• Modeling: Formulating problems, seeking patterns, and drawing conclusions; recognizing interactions in complex systems; understanding linear, exponential, multivariate, and simulation models; understanding the impact of different rates of growth.
  • Statistics: Understanding the importance of variability; recognizing the differences between correlation and causation; between randomized experiments and observational studies, between finding no effect and finding no statistically significant effect (especially with small samples), and between statistical significance and practical importance (especially with large samples).
  • Chance: Recognizing that seemingly improbable coincidences are not uncommon; evaluating risks from available evidence; understanding the value of random samples.
  • Reasoning: Using logical thinking; recognizing levels of rigor in methods of inference; checking hypotheses; exercising caution in making generalizations.
One flagged course will not accomplish all the goals in the above list, but this list or an edited version of it could be presented as a resource for course developers.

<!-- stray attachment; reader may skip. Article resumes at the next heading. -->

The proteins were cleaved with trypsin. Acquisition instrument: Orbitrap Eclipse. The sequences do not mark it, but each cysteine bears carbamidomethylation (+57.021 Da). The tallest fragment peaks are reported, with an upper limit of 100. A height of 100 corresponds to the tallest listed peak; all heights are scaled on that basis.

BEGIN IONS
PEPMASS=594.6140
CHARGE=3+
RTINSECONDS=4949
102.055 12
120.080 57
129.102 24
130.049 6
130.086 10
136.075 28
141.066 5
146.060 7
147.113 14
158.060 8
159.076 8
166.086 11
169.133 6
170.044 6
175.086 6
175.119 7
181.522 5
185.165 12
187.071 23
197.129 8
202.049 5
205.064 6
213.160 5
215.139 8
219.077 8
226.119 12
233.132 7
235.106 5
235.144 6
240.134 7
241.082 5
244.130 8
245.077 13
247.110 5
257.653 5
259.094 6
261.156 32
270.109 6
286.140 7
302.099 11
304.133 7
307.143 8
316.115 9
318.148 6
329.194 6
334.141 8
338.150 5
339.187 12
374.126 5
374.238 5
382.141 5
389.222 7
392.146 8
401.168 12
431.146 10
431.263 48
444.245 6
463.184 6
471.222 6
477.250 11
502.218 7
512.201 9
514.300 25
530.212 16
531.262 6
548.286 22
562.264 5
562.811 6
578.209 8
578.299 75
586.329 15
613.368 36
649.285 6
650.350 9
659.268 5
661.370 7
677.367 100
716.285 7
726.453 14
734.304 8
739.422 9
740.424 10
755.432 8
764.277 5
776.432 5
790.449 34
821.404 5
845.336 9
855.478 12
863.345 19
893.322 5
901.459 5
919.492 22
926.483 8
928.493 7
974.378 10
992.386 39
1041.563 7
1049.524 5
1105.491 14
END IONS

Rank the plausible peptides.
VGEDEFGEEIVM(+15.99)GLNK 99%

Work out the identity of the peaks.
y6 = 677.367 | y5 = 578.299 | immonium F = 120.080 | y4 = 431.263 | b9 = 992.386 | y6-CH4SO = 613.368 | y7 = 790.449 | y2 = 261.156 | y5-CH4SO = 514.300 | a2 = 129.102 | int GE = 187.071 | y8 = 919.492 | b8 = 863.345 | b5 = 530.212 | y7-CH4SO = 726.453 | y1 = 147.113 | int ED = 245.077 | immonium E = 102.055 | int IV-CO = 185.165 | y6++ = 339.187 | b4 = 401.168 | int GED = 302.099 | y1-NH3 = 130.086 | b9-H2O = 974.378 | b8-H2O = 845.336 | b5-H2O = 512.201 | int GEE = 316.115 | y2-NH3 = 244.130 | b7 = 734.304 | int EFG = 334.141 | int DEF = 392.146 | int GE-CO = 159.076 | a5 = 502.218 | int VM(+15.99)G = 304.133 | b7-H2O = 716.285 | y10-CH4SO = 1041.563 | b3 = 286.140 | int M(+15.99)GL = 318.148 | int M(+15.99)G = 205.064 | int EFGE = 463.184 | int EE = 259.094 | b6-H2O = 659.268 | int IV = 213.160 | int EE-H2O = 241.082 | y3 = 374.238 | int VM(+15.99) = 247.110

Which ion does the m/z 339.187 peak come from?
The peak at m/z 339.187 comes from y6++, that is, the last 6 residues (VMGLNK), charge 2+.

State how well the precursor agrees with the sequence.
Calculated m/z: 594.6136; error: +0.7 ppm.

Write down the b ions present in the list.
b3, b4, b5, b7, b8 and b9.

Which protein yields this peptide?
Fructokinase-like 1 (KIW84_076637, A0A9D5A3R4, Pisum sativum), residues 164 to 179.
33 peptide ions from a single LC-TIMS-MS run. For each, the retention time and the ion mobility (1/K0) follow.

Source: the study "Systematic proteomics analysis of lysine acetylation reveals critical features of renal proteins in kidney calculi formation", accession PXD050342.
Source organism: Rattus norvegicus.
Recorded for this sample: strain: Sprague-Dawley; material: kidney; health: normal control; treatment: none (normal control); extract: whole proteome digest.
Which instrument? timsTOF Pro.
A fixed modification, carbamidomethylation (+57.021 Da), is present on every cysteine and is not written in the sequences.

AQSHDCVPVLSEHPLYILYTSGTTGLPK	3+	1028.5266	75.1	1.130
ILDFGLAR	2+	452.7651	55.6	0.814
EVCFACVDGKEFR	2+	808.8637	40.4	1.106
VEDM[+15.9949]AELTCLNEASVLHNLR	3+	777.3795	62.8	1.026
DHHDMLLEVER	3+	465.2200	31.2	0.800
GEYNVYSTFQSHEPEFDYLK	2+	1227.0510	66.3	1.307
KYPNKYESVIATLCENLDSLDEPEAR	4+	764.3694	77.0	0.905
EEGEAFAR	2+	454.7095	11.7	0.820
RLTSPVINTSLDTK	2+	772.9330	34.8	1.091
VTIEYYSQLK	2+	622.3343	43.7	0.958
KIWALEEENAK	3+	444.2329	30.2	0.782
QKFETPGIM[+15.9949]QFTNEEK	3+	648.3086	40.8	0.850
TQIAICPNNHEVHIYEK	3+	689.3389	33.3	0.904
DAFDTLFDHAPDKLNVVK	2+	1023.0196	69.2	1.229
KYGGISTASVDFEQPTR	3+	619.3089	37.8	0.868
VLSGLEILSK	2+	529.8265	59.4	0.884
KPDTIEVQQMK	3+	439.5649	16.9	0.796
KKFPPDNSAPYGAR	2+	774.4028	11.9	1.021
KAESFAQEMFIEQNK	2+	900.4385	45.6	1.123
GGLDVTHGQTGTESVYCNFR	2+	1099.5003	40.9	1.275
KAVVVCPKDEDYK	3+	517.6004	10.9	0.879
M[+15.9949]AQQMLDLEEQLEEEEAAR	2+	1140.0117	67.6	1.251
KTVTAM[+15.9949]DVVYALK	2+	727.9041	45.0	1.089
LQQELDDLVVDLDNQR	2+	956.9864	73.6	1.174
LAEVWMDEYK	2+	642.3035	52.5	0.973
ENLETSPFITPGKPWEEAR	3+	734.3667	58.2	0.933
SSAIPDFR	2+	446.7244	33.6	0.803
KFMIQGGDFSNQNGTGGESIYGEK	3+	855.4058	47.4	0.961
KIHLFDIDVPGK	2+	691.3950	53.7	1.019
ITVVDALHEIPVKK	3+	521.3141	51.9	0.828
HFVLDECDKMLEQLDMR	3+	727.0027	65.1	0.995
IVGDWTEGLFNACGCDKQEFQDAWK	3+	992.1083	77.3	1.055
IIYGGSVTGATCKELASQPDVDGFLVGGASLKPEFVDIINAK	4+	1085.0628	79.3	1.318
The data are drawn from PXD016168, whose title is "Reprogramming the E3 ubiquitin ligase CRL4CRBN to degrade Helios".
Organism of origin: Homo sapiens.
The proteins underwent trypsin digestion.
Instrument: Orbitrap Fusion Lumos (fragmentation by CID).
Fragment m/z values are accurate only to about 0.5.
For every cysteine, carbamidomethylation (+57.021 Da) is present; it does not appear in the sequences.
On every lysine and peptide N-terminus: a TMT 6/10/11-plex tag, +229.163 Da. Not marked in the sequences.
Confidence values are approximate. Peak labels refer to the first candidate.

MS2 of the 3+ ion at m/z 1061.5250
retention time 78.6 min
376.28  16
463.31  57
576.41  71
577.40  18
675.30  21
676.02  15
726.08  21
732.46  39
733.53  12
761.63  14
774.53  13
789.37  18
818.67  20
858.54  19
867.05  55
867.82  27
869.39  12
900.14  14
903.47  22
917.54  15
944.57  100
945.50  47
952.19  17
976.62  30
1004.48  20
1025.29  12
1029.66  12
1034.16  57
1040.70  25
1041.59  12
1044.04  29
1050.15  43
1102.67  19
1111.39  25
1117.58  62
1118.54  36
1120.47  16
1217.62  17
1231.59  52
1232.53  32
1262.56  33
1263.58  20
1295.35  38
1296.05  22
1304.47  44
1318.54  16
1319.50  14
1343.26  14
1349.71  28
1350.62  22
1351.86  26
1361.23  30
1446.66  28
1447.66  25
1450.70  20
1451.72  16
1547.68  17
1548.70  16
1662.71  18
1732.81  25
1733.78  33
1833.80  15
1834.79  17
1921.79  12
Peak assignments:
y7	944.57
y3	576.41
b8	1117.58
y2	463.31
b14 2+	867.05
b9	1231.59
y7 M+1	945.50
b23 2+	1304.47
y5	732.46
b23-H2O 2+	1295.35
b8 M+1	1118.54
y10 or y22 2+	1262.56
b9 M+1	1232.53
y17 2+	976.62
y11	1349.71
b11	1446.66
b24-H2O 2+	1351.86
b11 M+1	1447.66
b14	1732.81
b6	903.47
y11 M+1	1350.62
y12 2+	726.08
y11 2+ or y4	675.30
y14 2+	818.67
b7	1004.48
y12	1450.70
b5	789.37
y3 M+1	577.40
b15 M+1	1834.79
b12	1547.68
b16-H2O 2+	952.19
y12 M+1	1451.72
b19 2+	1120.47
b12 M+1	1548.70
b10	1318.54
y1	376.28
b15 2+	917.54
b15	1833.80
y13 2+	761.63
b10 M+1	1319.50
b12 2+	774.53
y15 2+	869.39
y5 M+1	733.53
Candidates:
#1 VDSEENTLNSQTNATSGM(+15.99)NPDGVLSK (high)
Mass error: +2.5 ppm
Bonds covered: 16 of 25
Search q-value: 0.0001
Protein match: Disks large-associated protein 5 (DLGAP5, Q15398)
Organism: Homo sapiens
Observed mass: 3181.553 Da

Catalog Text: Students must take one 3-hour course that meets the requirements of the Quantitative Reasoning Flag.

Requirements or Threshold: To satisfy the quantitative reasoning flag, at least half of the course content, class time, assignments, and method of determining the grade must focus on goals in the above list conducted at the university level. At least half of the course activities must involve active student experiences of quantitative or logical reasoning.

Rote learning of algorithms, of calculator tools, or computer tools will not be interpreted as satisfying part of the quantitative reasoning flag.

Global Cultures (1 flag)

Rationale: An educated graduate of the University of Texas must be aware of the ways that our state and nation fit into a global community, filled with different regional, national, and transnational cultures.

Catalogue text: Students must take one 3-hour course that meets the requirements of the Flag for Global Cultures.

Requirements or threshold: At least 50% of the testable content of the course should deal with the cultures, perspectives, and history of a non-U.S. cultural group, country, or coherent regional grouping of countries. A course can also fulfill this flag requirement if it deals with important current or historical themes dealing with large-scale cultural interaction. A course may also fulfill this flag requirement if it deals with important current or historical themes dealing with large-scale cultural interaction.